So is the On Demand Economy Dead?
Delivery startups don’t deliver — that is the gist of the big feature story on GoPuff, a delivery service that started selling hookahs and other smoking paraphernalia in Philadelphia. The company is the latest in what seems to be a long line of money-losing attempts at instant (or near-instant) delivery. From Amazon to Deliveroo to Instacart — all have learned that hard lesson. GoPuff isn’t the first.
The story might give you the impression that the “on-demand” economy that gained enormous traction during the pandemic was dead. Or that the nearly $10 billion of venture capital that went into quick commerce companies in 2021 was dead money. But I don’t buy that — on-demand has now become an endemic (urban) social behavior, and it will only become more pervasive.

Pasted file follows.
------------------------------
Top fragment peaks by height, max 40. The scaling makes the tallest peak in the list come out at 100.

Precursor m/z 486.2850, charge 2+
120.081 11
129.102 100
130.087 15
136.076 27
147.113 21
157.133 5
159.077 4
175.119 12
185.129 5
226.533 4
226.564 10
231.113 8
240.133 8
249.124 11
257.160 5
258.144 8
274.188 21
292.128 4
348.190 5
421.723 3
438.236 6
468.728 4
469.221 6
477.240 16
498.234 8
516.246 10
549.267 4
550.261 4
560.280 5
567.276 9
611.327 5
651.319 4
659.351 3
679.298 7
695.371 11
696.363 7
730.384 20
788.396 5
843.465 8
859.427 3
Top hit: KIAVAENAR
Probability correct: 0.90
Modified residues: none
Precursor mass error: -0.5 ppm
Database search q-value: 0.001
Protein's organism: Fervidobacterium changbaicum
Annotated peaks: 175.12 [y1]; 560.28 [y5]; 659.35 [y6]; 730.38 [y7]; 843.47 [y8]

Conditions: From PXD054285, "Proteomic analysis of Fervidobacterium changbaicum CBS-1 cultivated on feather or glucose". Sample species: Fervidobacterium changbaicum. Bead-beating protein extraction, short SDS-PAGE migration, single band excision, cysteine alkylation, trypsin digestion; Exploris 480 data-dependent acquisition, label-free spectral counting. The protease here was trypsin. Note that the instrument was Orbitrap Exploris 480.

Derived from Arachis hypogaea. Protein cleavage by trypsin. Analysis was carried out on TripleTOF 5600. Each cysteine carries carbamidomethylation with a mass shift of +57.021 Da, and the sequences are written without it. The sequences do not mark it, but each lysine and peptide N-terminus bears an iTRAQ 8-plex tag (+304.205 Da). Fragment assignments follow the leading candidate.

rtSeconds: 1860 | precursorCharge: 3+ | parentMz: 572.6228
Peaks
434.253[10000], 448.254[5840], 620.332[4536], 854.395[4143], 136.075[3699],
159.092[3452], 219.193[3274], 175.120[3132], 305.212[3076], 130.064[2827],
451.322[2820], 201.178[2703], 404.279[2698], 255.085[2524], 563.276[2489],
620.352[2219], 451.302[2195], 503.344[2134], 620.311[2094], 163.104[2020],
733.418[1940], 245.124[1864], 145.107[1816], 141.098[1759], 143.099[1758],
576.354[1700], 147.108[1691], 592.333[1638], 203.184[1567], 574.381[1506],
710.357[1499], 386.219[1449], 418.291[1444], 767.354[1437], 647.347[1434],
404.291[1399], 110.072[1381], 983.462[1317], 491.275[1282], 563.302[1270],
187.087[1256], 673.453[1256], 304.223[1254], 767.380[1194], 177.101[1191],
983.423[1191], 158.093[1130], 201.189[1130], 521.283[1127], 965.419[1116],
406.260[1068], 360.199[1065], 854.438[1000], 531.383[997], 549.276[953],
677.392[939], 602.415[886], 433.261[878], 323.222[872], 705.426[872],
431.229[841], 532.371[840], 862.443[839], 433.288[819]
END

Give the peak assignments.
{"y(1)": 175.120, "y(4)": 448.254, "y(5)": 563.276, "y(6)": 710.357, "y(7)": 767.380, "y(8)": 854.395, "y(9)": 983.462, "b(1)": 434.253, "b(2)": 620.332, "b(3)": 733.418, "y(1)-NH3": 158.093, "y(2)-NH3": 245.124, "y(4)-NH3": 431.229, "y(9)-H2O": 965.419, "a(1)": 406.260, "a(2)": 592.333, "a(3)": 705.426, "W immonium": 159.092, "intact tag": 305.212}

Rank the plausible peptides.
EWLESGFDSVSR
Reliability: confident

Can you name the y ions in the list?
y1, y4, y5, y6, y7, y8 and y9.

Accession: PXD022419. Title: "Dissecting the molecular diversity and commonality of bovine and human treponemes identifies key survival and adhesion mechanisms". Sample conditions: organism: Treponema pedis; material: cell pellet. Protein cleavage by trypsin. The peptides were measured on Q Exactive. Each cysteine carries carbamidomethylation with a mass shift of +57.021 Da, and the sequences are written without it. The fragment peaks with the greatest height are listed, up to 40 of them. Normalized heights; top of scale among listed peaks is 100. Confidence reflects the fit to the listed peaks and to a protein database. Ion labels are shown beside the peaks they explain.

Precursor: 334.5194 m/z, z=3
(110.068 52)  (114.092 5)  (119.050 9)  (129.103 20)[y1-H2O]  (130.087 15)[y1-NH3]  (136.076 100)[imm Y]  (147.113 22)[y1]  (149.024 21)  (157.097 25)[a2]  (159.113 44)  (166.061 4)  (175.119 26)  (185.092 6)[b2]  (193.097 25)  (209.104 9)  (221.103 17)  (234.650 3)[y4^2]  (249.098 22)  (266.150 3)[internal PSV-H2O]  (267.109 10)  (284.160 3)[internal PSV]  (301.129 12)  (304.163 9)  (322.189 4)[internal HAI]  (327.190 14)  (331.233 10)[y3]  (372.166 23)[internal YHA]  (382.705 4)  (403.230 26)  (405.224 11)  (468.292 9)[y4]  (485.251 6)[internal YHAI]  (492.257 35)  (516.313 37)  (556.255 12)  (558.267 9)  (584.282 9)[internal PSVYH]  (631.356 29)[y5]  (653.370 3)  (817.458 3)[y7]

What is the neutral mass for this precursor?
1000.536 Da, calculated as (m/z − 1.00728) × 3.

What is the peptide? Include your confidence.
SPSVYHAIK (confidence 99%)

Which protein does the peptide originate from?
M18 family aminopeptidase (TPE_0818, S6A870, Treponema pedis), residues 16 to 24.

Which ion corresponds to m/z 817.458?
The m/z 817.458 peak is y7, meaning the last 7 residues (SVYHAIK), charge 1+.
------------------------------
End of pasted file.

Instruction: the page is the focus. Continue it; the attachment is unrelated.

But first, let’s talk about GoPuff. Like many others before, you can easily tell GoPuff’s misery is mostly self-afflicted.
It seemed like such a great story when I first heard about them. It was the brainchild of Drexel University friends Yakir Gola and Rafael Ilishayev. The scrappy startup was founded in 2013, away from the glare of Silicon Valley in Philadelphia. In 2016, it raised a modest $8.25 million. Three years later, it raised $750 million, with $250 million coming from Softbank. By March 2021, the company had raised nearly $3 billion, including Softbank’s Vision Fund.
Things started to go wrong for GoPuff (much like its competitors) when it got too much (Read more...)